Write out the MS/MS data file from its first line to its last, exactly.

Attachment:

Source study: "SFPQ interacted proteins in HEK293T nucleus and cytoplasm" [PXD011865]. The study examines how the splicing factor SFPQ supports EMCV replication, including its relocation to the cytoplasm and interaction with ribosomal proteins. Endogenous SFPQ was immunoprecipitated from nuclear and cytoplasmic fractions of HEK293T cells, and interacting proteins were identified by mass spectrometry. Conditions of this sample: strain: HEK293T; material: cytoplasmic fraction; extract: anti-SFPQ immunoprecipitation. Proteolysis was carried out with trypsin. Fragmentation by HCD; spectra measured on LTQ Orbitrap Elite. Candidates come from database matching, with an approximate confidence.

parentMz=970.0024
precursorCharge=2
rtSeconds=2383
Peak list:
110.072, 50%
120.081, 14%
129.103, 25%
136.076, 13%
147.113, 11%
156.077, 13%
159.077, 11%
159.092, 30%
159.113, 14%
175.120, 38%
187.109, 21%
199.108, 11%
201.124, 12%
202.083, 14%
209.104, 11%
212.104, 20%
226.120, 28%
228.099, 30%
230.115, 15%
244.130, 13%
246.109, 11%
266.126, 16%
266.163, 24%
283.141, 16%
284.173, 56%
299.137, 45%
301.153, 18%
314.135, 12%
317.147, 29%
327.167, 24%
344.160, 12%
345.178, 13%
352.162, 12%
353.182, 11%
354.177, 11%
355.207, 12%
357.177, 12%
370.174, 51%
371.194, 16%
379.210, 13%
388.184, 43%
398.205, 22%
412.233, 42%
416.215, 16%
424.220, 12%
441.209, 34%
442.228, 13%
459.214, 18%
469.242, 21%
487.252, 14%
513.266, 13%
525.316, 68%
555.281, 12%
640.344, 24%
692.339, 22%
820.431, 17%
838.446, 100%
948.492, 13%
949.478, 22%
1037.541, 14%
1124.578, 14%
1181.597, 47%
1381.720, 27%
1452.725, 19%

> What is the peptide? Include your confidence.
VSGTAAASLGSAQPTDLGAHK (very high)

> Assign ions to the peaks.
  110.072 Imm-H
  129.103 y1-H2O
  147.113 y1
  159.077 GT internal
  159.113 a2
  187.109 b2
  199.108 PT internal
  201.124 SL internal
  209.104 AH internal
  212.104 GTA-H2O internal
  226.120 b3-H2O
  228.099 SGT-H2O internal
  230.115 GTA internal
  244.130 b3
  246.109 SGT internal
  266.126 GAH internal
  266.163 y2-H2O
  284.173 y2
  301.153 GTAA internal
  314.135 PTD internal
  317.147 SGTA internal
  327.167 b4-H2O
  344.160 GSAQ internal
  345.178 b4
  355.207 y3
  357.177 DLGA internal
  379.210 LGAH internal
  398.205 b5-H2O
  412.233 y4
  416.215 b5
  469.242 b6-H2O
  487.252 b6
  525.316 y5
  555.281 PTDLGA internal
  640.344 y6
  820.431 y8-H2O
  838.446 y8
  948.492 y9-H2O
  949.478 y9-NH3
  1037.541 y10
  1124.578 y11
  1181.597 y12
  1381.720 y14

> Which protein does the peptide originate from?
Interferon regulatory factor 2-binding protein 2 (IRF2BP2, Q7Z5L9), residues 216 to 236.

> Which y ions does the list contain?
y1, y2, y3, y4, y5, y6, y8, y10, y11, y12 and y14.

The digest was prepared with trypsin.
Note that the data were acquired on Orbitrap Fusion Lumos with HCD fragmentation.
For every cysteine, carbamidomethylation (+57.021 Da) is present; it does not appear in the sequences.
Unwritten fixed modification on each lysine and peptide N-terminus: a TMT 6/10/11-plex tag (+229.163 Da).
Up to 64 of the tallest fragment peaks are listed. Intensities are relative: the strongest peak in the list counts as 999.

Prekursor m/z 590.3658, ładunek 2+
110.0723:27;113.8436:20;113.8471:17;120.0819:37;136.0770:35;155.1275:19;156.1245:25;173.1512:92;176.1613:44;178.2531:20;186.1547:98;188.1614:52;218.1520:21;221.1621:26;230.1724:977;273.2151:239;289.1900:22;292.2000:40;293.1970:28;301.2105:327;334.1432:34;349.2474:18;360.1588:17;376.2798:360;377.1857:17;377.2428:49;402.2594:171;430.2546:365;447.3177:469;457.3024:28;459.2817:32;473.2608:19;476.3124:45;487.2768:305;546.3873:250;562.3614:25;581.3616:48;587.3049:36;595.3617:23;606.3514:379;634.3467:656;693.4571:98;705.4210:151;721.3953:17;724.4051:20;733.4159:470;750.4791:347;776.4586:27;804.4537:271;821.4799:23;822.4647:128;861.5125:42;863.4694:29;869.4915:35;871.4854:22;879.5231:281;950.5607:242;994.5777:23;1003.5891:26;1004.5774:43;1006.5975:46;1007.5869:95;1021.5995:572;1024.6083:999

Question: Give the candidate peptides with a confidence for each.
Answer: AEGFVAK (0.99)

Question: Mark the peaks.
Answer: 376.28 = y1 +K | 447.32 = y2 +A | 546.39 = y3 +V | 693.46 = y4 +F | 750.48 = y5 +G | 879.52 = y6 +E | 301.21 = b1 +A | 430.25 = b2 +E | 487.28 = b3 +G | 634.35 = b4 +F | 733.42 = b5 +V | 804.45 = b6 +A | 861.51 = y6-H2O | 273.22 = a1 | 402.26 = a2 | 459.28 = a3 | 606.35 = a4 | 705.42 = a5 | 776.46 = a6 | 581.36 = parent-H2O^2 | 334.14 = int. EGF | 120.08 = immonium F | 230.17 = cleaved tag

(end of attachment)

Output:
Source study: "SFPQ interacted proteins in HEK293T nucleus and cytoplasm" [PXD011865]. The study examines how the splicing factor SFPQ supports EMCV replication, including its relocation to the cytoplasm and interaction with ribosomal proteins. Endogenous SFPQ was immunoprecipitated from nuclear and cytoplasmic fractions of HEK293T cells, and interacting proteins were identified by mass spectrometry. Conditions of this sample: strain: HEK293T; material: cytoplasmic fraction; extract: anti-SFPQ immunoprecipitation. Proteolysis was carried out with trypsin. Fragmentation by HCD; spectra measured on LTQ Orbitrap Elite. Candidates come from database matching, with an approximate confidence.

parentMz=970.0024
precursorCharge=2
rtSeconds=2383
Peak list:
110.072, 50%
120.081, 14%
129.103, 25%
136.076, 13%
147.113, 11%
156.077, 13%
159.077, 11%
159.092, 30%
159.113, 14%
175.120, 38%
187.109, 21%
199.108, 11%
201.124, 12%
202.083, 14%
209.104, 11%
212.104, 20%
226.120, 28%
228.099, 30%
230.115, 15%
244.130, 13%
246.109, 11%
266.126, 16%
266.163, 24%
283.141, 16%
284.173, 56%
299.137, 45%
301.153, 18%
314.135, 12%
317.147, 29%
327.167, 24%
344.160, 12%
345.178, 13%
352.162, 12%
353.182, 11%
354.177, 11%
355.207, 12%
357.177, 12%
370.174, 51%
371.194, 16%
379.210, 13%
388.184, 43%
398.205, 22%
412.233, 42%
416.215, 16%
424.220, 12%
441.209, 34%
442.228, 13%
459.214, 18%
469.242, 21%
487.252, 14%
513.266, 13%
525.316, 68%
555.281, 12%
640.344, 24%
692.339, 22%
820.431, 17%
838.446, 100%
948.492, 13%
949.478, 22%
1037.541, 14%
1124.578, 14%
1181.597, 47%
1381.720, 27%
1452.725, 19%

> What is the peptide? Include your confidence.
VSGTAAASLGSAQPTDLGAHK (very high)

> Assign ions to the peaks.
  110.072 Imm-H
  129.103 y1-H2O
  147.113 y1
  159.077 GT internal
  159.113 a2
  187.109 b2
  199.108 PT internal
  201.124 SL internal
  209.104 AH internal
  212.104 GTA-H2O internal
  226.120 b3-H2O
  228.099 SGT-H2O internal
  230.115 GTA internal
  244.130 b3
  246.109 SGT internal
  266.126 GAH internal
  266.163 y2-H2O
  284.173 y2
  301.153 GTAA internal
  314.135 PTD internal
  317.147 SGTA internal
  327.167 b4-H2O
  344.160 GSAQ internal
  345.178 b4
  355.207 y3
  357.177 DLGA internal
  379.210 LGAH internal
  398.205 b5-H2O
  412.233 y4
  416.215 b5
  469.242 b6-H2O
  487.252 b6
  525.316 y5
  555.281 PTDLGA internal
  640.344 y6
  820.431 y8-H2O
  838.446 y8
  948.492 y9-H2O
  949.478 y9-NH3
  1037.541 y10
  1124.578 y11
  1181.597 y12
  1381.720 y14

> Which protein does the peptide originate from?
Interferon regulatory factor 2-binding protein 2 (IRF2BP2, Q7Z5L9), residues 216 to 236.

> Which y ions does the list contain?
y1, y2, y3, y4, y5, y6, y8, y10, y11, y12 and y14.

The digest was prepared with trypsin.
Note that the data were acquired on Orbitrap Fusion Lumos with HCD fragmentation.
For every cysteine, carbamidomethylation (+57.021 Da) is present; it does not appear in the sequences.
Unwritten fixed modification on each lysine and peptide N-terminus: a TMT 6/10/11-plex tag (+229.163 Da).
Up to 64 of the tallest fragment peaks are listed. Intensities are relative: the strongest peak in the list counts as 999.

Prekursor m/z 590.3658, ładunek 2+
110.0723:27;113.8436:20;113.8471:17;120.0819:37;136.0770:35;155.1275:19;156.1245:25;173.1512:92;176.1613:44;178.2531:20;186.1547:98;188.1614:52;218.1520:21;221.1621:26;230.1724:977;273.2151:239;289.1900:22;292.2000:40;293.1970:28;301.2105:327;334.1432:34;349.2474:18;360.1588:17;376.2798:360;377.1857:17;377.2428:49;402.2594:171;430.2546:365;447.3177:469;457.3024:28;459.2817:32;473.2608:19;476.3124:45;487.2768:305;546.3873:250;562.3614:25;581.3616:48;587.3049:36;595.3617:23;606.3514:379;634.3467:656;693.4571:98;705.4210:151;721.3953:17;724.4051:20;733.4159:470;750.4791:347;776.4586:27;804.4537:271;821.4799:23;822.4647:128;861.5125:42;863.4694:29;869.4915:35;871.4854:22;879.5231:281;950.5607:242;994.5777:23;1003.5891:26;1004.5774:43;1006.5975:46;1007.5869:95;1021.5995:572;1024.6083:999

Question: Give the candidate peptides with a confidence for each.
Answer: AEGFVAK (0.99)

Question: Mark the peaks.
Answer: 376.28 = y1 +K | 447.32 = y2 +A | 546.39 = y3 +V | 693.46 = y4 +F | 750.48 = y5 +G | 879.52 = y6 +E | 301.21 = b1 +A | 430.25 = b2 +E | 487.28 = b3 +G | 634.35 = b4 +F | 733.42 = b5 +V | 804.45 = b6 +A | 861.51 = y6-H2O | 273.22 = a1 | 402.26 = a2 | 459.28 = a3 | 606.35 = a4 | 705.42 = a5 | 776.46 = a6 | 581.36 = parent-H2O^2 | 334.14 = int. EGF | 120.08 = immonium F | 230.17 = cleaved tag